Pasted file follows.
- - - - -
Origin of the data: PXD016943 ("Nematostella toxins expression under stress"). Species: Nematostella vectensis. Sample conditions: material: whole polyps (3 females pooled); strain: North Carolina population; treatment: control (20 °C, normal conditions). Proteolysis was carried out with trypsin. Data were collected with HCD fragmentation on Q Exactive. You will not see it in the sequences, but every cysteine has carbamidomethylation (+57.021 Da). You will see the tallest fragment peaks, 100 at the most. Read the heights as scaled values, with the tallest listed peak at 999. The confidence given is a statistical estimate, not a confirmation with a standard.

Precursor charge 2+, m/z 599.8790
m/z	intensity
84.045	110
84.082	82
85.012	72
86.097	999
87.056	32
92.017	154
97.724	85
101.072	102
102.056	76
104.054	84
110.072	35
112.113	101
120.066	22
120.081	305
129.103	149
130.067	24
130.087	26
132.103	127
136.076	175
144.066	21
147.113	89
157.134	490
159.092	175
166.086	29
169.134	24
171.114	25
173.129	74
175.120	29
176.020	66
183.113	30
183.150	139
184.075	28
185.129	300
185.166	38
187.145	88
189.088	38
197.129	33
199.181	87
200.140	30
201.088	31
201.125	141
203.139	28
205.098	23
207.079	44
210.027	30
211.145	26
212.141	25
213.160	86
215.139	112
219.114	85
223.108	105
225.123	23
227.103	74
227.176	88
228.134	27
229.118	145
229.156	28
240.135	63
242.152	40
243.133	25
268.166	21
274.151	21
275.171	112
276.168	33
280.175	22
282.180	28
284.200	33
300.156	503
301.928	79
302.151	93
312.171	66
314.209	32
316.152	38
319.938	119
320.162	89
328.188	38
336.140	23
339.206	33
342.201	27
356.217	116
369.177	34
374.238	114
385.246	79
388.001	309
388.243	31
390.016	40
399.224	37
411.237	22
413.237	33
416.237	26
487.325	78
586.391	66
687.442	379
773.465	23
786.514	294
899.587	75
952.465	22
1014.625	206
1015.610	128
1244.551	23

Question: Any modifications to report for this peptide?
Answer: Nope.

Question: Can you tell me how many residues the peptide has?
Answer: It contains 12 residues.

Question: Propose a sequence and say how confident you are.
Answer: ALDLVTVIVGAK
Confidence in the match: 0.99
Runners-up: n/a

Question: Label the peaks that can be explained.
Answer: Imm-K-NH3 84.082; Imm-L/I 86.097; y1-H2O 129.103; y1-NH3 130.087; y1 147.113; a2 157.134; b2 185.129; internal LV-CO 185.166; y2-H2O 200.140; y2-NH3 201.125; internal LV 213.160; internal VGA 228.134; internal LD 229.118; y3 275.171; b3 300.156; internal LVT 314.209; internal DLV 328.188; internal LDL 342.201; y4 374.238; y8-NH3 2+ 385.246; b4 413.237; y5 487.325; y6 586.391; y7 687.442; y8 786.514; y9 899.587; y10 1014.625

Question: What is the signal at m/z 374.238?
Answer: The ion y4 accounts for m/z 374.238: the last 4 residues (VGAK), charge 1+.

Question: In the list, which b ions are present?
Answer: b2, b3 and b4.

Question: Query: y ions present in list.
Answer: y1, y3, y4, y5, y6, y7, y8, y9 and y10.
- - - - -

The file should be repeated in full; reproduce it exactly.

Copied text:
Origin of the data: PXD016943 ("Nematostella toxins expression under stress"). Species: Nematostella vectensis. Sample conditions: material: whole polyps (3 females pooled); strain: North Carolina population; treatment: control (20 °C, normal conditions). Proteolysis was carried out with trypsin. Data were collected with HCD fragmentation on Q Exactive. You will not see it in the sequences, but every cysteine has carbamidomethylation (+57.021 Da). You will see the tallest fragment peaks, 100 at the most. Read the heights as scaled values, with the tallest listed peak at 999. The confidence given is a statistical estimate, not a confirmation with a standard.

Precursor charge 2+, m/z 599.8790
m/z	intensity
84.045	110
84.082	82
85.012	72
86.097	999
87.056	32
92.017	154
97.724	85
101.072	102
102.056	76
104.054	84
110.072	35
112.113	101
120.066	22
120.081	305
129.103	149
130.067	24
130.087	26
132.103	127
136.076	175
144.066	21
147.113	89
157.134	490
159.092	175
166.086	29
169.134	24
171.114	25
173.129	74
175.120	29
176.020	66
183.113	30
183.150	139
184.075	28
185.129	300
185.166	38
187.145	88
189.088	38
197.129	33
199.181	87
200.140	30
201.088	31
201.125	141
203.139	28
205.098	23
207.079	44
210.027	30
211.145	26
212.141	25
213.160	86
215.139	112
219.114	85
223.108	105
225.123	23
227.103	74
227.176	88
228.134	27
229.118	145
229.156	28
240.135	63
242.152	40
243.133	25
268.166	21
274.151	21
275.171	112
276.168	33
280.175	22
282.180	28
284.200	33
300.156	503
301.928	79
302.151	93
312.171	66
314.209	32
316.152	38
319.938	119
320.162	89
328.188	38
336.140	23
339.206	33
342.201	27
356.217	116
369.177	34
374.238	114
385.246	79
388.001	309
388.243	31
390.016	40
399.224	37
411.237	22
413.237	33
416.237	26
487.325	78
586.391	66
687.442	379
773.465	23
786.514	294
899.587	75
952.465	22
1014.625	206
1015.610	128
1244.551	23

Question: Any modifications to report for this peptide?
Answer: Nope.

Question: Can you tell me how many residues the peptide has?
Answer: It contains 12 residues.

Question: Propose a sequence and say how confident you are.
Answer: ALDLVTVIVGAK
Confidence in the match: 0.99
Runners-up: n/a

Question: Label the peaks that can be explained.
Answer: Imm-K-NH3 84.082; Imm-L/I 86.097; y1-H2O 129.103; y1-NH3 130.087; y1 147.113; a2 157.134; b2 185.129; internal LV-CO 185.166; y2-H2O 200.140; y2-NH3 201.125; internal LV 213.160; internal VGA 228.134; internal LD 229.118; y3 275.171; b3 300.156; internal LVT 314.209; internal DLV 328.188; internal LDL 342.201; y4 374.238; y8-NH3 2+ 385.246; b4 413.237; y5 487.325; y6 586.391; y7 687.442; y8 786.514; y9 899.587; y10 1014.625

Question: What is the signal at m/z 374.238?
Answer: The ion y4 accounts for m/z 374.238: the last 4 residues (VGAK), charge 1+.

Question: In the list, which b ions are present?
Answer: b2, b3 and b4.

Question: Query: y ions present in list.
Answer: y1, y3, y4, y5, y6, y7, y8, y9 and y10.